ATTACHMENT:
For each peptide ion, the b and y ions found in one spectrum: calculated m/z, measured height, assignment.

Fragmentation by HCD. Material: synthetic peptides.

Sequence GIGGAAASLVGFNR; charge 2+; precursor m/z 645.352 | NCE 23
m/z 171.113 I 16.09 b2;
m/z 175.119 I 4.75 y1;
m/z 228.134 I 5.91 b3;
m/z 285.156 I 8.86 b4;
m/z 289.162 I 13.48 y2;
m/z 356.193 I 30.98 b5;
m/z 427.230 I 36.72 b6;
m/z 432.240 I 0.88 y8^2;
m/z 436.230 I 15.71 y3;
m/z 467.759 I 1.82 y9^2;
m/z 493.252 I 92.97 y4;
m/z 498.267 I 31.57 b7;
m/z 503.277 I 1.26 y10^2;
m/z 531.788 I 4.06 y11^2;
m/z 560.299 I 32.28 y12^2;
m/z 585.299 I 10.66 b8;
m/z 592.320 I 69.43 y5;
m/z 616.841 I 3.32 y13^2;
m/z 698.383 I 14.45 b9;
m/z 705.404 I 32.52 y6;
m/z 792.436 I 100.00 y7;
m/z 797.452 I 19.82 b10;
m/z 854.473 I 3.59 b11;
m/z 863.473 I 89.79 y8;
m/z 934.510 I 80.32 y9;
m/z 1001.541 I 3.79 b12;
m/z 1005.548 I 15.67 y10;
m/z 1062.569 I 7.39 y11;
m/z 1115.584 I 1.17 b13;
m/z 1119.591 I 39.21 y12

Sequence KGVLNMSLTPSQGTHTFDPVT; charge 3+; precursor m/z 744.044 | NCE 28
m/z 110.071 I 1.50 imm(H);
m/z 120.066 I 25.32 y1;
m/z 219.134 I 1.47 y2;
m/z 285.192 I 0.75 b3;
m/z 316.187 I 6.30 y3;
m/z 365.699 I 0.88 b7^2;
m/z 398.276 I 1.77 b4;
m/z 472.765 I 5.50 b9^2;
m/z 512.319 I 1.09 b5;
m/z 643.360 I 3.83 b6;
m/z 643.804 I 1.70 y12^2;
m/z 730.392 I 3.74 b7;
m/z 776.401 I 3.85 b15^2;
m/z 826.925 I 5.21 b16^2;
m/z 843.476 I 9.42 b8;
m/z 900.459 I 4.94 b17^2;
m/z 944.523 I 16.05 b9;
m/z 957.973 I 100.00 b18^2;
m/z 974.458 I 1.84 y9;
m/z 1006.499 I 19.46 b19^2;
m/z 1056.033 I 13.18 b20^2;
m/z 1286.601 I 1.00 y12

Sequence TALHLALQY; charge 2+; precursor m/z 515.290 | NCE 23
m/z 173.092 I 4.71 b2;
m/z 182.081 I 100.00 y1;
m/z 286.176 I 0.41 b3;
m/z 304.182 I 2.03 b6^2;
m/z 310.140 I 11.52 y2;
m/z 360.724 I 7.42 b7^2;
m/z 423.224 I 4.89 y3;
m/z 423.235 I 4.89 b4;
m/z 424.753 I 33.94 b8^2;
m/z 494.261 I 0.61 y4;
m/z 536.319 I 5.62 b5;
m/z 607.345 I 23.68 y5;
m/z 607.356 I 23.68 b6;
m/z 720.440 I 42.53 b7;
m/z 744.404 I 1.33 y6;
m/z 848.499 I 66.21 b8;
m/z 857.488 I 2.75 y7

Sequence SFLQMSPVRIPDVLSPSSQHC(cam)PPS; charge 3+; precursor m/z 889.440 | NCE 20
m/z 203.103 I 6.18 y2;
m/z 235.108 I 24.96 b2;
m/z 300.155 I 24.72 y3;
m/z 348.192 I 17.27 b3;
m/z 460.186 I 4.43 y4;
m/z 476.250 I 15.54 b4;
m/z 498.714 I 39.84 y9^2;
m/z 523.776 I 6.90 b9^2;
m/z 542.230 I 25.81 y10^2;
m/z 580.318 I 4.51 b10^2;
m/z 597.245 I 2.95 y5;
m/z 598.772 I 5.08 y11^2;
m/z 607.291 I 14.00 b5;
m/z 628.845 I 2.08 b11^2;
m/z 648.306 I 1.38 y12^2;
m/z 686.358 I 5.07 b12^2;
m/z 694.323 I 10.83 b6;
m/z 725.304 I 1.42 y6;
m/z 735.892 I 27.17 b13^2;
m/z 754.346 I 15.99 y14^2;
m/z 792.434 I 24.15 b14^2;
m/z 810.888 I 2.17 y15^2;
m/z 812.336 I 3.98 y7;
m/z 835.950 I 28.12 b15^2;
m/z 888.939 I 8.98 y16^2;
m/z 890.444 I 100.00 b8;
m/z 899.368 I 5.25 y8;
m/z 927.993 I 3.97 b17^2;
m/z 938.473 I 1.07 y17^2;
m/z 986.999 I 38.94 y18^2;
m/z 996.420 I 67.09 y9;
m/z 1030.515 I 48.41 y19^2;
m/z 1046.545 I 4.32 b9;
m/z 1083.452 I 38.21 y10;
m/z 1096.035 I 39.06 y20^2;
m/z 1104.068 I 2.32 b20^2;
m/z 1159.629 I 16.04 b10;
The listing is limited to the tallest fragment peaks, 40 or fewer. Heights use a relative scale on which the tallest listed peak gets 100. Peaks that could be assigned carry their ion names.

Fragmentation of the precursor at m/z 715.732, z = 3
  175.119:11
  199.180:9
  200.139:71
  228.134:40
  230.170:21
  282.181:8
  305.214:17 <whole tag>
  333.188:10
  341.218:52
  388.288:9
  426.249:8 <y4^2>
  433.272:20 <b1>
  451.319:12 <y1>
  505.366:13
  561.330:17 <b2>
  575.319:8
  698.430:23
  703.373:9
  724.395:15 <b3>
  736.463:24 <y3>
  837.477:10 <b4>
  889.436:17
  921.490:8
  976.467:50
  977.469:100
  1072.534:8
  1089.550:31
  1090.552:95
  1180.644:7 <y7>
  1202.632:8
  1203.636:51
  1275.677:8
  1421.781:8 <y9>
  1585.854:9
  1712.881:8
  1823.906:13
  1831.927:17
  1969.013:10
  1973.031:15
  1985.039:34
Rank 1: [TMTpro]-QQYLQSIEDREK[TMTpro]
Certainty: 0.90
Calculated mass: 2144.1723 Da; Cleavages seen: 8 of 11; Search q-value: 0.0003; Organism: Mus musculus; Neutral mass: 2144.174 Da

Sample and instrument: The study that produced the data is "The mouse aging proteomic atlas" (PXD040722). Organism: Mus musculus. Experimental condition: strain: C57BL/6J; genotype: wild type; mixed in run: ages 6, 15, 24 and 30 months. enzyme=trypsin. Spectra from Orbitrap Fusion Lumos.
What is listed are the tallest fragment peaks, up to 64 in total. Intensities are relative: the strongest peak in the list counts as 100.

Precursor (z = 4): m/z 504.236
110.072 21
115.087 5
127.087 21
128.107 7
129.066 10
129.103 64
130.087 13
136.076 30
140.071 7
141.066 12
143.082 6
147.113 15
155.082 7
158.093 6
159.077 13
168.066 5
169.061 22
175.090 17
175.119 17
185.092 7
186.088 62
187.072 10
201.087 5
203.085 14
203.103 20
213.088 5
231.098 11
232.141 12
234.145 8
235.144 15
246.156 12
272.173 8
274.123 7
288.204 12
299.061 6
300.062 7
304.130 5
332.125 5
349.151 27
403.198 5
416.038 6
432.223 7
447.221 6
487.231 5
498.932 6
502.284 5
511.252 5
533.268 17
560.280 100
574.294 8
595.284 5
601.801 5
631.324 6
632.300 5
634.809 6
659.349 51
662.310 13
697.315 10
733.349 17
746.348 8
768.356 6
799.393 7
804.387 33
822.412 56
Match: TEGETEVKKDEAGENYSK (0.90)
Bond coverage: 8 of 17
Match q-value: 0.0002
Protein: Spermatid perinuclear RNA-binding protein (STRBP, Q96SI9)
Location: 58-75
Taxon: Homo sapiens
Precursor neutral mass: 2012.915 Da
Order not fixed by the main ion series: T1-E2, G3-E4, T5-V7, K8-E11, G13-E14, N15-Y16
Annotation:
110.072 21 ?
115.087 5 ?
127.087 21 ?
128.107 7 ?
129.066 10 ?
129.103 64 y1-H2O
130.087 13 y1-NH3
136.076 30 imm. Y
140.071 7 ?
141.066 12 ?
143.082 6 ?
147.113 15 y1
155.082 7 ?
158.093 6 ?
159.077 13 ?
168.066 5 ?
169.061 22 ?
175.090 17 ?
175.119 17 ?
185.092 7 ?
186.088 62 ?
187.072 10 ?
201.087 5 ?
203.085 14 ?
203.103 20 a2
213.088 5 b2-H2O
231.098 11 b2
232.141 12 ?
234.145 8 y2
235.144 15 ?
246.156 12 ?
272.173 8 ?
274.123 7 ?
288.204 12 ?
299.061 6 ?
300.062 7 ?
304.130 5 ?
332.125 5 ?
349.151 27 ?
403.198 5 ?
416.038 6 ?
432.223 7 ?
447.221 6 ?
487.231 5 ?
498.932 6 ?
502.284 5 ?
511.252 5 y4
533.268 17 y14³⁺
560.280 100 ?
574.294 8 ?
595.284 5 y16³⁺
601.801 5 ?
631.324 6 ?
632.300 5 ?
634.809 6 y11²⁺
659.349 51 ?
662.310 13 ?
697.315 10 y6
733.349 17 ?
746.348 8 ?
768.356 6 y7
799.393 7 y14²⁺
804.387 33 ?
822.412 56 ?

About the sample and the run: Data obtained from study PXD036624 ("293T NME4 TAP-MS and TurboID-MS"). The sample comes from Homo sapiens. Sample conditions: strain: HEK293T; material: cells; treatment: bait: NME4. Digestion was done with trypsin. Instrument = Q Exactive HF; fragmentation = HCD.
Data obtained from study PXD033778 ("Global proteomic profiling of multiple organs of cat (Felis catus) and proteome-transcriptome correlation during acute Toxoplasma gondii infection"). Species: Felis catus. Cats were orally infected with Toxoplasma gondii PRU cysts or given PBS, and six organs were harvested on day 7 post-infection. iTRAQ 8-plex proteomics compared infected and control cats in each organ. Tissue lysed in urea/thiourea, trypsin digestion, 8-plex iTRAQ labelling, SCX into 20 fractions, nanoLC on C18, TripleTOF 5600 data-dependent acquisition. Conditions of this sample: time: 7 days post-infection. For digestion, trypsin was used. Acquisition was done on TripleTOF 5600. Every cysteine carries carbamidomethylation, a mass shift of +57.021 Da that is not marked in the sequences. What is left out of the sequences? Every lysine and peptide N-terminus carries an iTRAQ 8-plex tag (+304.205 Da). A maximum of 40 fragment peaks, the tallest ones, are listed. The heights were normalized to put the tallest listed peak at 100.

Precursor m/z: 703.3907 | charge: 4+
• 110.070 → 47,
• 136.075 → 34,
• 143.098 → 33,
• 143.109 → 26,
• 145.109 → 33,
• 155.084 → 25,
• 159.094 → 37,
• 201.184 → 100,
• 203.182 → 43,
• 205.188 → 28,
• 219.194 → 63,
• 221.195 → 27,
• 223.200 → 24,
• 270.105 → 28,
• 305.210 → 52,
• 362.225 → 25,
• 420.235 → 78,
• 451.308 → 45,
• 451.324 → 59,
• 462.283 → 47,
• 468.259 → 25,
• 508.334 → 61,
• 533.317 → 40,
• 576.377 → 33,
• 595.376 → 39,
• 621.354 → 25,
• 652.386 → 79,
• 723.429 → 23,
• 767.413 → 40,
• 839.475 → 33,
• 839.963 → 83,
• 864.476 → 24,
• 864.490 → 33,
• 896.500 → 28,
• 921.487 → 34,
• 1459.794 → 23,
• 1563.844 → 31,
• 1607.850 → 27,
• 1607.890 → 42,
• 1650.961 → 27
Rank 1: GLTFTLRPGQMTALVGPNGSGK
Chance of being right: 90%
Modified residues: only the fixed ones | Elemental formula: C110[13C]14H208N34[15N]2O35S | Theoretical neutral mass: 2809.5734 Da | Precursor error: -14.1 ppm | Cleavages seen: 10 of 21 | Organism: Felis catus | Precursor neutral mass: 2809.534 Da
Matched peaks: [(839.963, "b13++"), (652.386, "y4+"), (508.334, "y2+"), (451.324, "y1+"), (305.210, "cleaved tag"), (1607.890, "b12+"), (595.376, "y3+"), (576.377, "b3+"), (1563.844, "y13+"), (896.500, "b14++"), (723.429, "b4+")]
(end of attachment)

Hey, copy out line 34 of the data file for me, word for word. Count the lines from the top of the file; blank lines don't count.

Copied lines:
Sequence KGVLNMSLTPSQGTHTFDPVT; charge 3+; precursor m/z 744.044 | NCE 28